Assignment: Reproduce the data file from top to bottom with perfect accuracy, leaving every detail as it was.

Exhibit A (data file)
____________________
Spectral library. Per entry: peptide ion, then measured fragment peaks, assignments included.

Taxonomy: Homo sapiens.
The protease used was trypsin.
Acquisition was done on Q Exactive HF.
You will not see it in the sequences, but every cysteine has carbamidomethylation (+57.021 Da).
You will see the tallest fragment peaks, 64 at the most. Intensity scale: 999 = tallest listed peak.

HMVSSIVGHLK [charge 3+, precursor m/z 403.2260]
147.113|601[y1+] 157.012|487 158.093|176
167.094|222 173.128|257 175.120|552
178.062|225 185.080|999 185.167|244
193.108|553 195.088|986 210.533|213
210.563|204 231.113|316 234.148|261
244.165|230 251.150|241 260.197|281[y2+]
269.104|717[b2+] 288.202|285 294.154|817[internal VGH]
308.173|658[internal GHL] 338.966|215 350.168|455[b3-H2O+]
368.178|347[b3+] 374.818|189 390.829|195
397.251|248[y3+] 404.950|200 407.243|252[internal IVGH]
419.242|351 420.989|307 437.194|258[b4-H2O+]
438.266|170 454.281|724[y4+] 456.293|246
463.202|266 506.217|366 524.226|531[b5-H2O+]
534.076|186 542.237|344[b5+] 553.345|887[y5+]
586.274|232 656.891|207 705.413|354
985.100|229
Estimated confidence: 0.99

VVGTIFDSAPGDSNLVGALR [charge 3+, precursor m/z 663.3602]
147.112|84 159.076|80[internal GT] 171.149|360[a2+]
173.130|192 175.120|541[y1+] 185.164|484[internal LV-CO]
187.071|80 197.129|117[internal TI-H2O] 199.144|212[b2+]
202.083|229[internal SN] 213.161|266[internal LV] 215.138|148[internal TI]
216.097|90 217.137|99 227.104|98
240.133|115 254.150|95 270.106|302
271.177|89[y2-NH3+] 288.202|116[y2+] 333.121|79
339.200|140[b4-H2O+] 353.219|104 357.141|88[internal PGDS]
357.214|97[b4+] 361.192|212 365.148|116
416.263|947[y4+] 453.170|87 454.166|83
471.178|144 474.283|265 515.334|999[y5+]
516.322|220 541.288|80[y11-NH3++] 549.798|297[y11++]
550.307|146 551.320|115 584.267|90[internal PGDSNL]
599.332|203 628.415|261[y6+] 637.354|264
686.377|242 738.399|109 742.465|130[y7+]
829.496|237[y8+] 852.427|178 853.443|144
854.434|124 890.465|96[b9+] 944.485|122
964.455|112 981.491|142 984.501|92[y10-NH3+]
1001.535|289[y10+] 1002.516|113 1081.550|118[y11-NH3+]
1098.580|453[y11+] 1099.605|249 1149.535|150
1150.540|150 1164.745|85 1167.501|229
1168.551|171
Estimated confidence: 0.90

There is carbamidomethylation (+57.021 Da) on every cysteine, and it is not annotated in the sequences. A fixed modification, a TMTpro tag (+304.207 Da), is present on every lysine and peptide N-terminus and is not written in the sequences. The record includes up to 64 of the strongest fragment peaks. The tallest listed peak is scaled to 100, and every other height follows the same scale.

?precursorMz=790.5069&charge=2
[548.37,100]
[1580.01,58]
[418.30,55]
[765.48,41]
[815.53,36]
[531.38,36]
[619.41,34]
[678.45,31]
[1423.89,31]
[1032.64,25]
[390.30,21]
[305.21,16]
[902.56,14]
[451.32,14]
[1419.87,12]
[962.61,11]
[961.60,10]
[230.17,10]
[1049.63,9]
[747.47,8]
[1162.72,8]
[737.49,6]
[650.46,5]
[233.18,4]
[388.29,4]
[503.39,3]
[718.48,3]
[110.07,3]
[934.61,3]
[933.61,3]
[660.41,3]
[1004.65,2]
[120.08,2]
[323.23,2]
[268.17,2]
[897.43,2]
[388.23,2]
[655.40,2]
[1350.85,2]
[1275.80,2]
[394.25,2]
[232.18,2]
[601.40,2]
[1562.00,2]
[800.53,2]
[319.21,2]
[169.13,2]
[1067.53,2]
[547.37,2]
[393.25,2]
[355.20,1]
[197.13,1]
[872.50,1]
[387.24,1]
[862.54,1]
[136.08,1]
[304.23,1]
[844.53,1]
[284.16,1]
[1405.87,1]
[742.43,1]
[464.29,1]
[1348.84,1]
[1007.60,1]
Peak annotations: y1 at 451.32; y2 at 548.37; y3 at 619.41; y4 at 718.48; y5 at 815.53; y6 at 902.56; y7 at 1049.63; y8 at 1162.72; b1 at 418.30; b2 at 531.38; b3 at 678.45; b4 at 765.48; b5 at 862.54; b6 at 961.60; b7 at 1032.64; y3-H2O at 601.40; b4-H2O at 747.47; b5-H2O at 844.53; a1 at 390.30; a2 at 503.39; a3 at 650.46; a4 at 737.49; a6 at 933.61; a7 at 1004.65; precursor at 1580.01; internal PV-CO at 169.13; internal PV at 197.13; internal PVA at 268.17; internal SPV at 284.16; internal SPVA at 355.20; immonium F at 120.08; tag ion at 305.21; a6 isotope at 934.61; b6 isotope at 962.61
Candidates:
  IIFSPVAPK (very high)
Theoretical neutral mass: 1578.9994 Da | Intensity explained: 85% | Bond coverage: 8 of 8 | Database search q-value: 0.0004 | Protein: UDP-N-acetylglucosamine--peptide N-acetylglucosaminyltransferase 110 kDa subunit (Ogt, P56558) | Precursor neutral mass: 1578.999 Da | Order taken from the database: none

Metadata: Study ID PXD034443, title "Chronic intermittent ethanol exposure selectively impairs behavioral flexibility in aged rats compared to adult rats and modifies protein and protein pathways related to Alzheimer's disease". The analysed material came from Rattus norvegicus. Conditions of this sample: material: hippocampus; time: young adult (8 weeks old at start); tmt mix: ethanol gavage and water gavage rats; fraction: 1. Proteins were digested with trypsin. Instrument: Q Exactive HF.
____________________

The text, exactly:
Spectral library. Per entry: peptide ion, then measured fragment peaks, assignments included.

Taxonomy: Homo sapiens.
The protease used was trypsin.
Acquisition was done on Q Exactive HF.
You will not see it in the sequences, but every cysteine has carbamidomethylation (+57.021 Da).
You will see the tallest fragment peaks, 64 at the most. Intensity scale: 999 = tallest listed peak.

HMVSSIVGHLK [charge 3+, precursor m/z 403.2260]
147.113|601[y1+] 157.012|487 158.093|176
167.094|222 173.128|257 175.120|552
178.062|225 185.080|999 185.167|244
193.108|553 195.088|986 210.533|213
210.563|204 231.113|316 234.148|261
244.165|230 251.150|241 260.197|281[y2+]
269.104|717[b2+] 288.202|285 294.154|817[internal VGH]
308.173|658[internal GHL] 338.966|215 350.168|455[b3-H2O+]
368.178|347[b3+] 374.818|189 390.829|195
397.251|248[y3+] 404.950|200 407.243|252[internal IVGH]
419.242|351 420.989|307 437.194|258[b4-H2O+]
438.266|170 454.281|724[y4+] 456.293|246
463.202|266 506.217|366 524.226|531[b5-H2O+]
534.076|186 542.237|344[b5+] 553.345|887[y5+]
586.274|232 656.891|207 705.413|354
985.100|229
Estimated confidence: 0.99

VVGTIFDSAPGDSNLVGALR [charge 3+, precursor m/z 663.3602]
147.112|84 159.076|80[internal GT] 171.149|360[a2+]
173.130|192 175.120|541[y1+] 185.164|484[internal LV-CO]
187.071|80 197.129|117[internal TI-H2O] 199.144|212[b2+]
202.083|229[internal SN] 213.161|266[internal LV] 215.138|148[internal TI]
216.097|90 217.137|99 227.104|98
240.133|115 254.150|95 270.106|302
271.177|89[y2-NH3+] 288.202|116[y2+] 333.121|79
339.200|140[b4-H2O+] 353.219|104 357.141|88[internal PGDS]
357.214|97[b4+] 361.192|212 365.148|116
416.263|947[y4+] 453.170|87 454.166|83
471.178|144 474.283|265 515.334|999[y5+]
516.322|220 541.288|80[y11-NH3++] 549.798|297[y11++]
550.307|146 551.320|115 584.267|90[internal PGDSNL]
599.332|203 628.415|261[y6+] 637.354|264
686.377|242 738.399|109 742.465|130[y7+]
829.496|237[y8+] 852.427|178 853.443|144
854.434|124 890.465|96[b9+] 944.485|122
964.455|112 981.491|142 984.501|92[y10-NH3+]
1001.535|289[y10+] 1002.516|113 1081.550|118[y11-NH3+]
1098.580|453[y11+] 1099.605|249 1149.535|150
1150.540|150 1164.745|85 1167.501|229
1168.551|171
Estimated confidence: 0.90

There is carbamidomethylation (+57.021 Da) on every cysteine, and it is not annotated in the sequences. A fixed modification, a TMTpro tag (+304.207 Da), is present on every lysine and peptide N-terminus and is not written in the sequences. The record includes up to 64 of the strongest fragment peaks. The tallest listed peak is scaled to 100, and every other height follows the same scale.

?precursorMz=790.5069&charge=2
[548.37,100]
[1580.01,58]
[418.30,55]
[765.48,41]
[815.53,36]
[531.38,36]
[619.41,34]
[678.45,31]
[1423.89,31]
[1032.64,25]
[390.30,21]
[305.21,16]
[902.56,14]
[451.32,14]
[1419.87,12]
[962.61,11]
[961.60,10]
[230.17,10]
[1049.63,9]
[747.47,8]
[1162.72,8]
[737.49,6]
[650.46,5]
[233.18,4]
[388.29,4]
[503.39,3]
[718.48,3]
[110.07,3]
[934.61,3]
[933.61,3]
[660.41,3]
[1004.65,2]
[120.08,2]
[323.23,2]
[268.17,2]
[897.43,2]
[388.23,2]
[655.40,2]
[1350.85,2]
[1275.80,2]
[394.25,2]
[232.18,2]
[601.40,2]
[1562.00,2]
[800.53,2]
[319.21,2]
[169.13,2]
[1067.53,2]
[547.37,2]
[393.25,2]
[355.20,1]
[197.13,1]
[872.50,1]
[387.24,1]
[862.54,1]
[136.08,1]
[304.23,1]
[844.53,1]
[284.16,1]
[1405.87,1]
[742.43,1]
[464.29,1]
[1348.84,1]
[1007.60,1]
Peak annotations: y1 at 451.32; y2 at 548.37; y3 at 619.41; y4 at 718.48; y5 at 815.53; y6 at 902.56; y7 at 1049.63; y8 at 1162.72; b1 at 418.30; b2 at 531.38; b3 at 678.45; b4 at 765.48; b5 at 862.54; b6 at 961.60; b7 at 1032.64; y3-H2O at 601.40; b4-H2O at 747.47; b5-H2O at 844.53; a1 at 390.30; a2 at 503.39; a3 at 650.46; a4 at 737.49; a6 at 933.61; a7 at 1004.65; precursor at 1580.01; internal PV-CO at 169.13; internal PV at 197.13; internal PVA at 268.17; internal SPV at 284.16; internal SPVA at 355.20; immonium F at 120.08; tag ion at 305.21; a6 isotope at 934.61; b6 isotope at 962.61
Candidates:
  IIFSPVAPK (very high)
Theoretical neutral mass: 1578.9994 Da | Intensity explained: 85% | Bond coverage: 8 of 8 | Database search q-value: 0.0004 | Protein: UDP-N-acetylglucosamine--peptide N-acetylglucosaminyltransferase 110 kDa subunit (Ogt, P56558) | Precursor neutral mass: 1578.999 Da | Order taken from the database: none

Metadata: Study ID PXD034443, title "Chronic intermittent ethanol exposure selectively impairs behavioral flexibility in aged rats compared to adult rats and modifies protein and protein pathways related to Alzheimer's disease". The analysed material came from Rattus norvegicus. Conditions of this sample: material: hippocampus; time: young adult (8 weeks old at start); tmt mix: ethanol gavage and water gavage rats; fraction: 1. Proteins were digested with trypsin. Instrument: Q Exactive HF.